Two months into her fourth pregnancy, Gianna Beretta Molla was diagnosed with a large uterine tumor. Doctors informed the thirty-eight-year-old woman that her best chance for recovery was to have surgery that would remove the tumor but also cause the death of her unborn child, either deliberately or as an unintended consequence.
Alternatively, they could remove the tumor alone. A physician herself, Gianna understood their warning that this last option could lead to complications that would endanger her life when the baby was born. Could she risk her life?
It wasn’t just that Gianna absolutely loved life—visiting friends, dancing, traveling, painting, hiking in the Alps, going to concerts and plays. These pleasures faded to nothing next to Gianna’s love for her husband, Pietro, and their three “treasures”— Pierluigi, five; Mariolina, three and a half; and Lauretta, two. Could she risk herself, knowing she might leave her husband without a wife and her children without a mother?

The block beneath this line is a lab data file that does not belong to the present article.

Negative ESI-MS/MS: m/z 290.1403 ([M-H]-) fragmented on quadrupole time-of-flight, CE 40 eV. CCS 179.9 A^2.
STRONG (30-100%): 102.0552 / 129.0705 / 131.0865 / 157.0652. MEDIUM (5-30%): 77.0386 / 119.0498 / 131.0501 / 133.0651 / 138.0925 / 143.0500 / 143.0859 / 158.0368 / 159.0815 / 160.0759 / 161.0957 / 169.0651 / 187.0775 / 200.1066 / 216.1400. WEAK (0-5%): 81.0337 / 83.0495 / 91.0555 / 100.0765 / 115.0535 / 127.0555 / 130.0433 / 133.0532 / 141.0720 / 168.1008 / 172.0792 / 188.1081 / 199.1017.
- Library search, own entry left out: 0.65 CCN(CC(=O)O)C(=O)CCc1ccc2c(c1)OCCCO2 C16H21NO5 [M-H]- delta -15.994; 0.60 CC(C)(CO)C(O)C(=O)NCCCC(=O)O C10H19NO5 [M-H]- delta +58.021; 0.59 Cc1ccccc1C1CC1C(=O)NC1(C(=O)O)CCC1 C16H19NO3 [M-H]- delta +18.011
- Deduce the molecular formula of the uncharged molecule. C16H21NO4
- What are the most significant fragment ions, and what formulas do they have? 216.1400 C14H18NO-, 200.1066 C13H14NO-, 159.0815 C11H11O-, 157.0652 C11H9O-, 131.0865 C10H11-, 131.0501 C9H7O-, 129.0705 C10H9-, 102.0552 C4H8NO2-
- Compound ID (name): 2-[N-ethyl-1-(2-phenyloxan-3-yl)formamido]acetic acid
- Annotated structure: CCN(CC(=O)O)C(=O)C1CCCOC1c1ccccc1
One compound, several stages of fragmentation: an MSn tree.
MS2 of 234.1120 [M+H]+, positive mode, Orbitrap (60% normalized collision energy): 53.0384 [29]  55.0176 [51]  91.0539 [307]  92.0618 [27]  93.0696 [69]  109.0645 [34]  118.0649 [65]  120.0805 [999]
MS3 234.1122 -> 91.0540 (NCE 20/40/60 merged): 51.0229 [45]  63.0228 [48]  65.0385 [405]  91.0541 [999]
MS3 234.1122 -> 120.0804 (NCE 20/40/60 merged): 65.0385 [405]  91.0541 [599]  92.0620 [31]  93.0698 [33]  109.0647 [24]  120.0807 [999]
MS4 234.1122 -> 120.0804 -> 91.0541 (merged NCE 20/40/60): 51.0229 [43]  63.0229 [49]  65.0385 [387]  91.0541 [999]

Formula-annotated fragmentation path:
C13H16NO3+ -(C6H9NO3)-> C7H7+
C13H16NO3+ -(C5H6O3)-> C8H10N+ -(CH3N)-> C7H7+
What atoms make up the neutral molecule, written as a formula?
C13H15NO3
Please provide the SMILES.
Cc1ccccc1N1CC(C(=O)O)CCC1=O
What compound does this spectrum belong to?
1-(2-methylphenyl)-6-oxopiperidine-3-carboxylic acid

How Gianna answered this question is perhaps the best-known fact about her life. But neither her heroic choice nor the reasons for her canonization on May 16, 2004, can be fully appreciated without knowing the…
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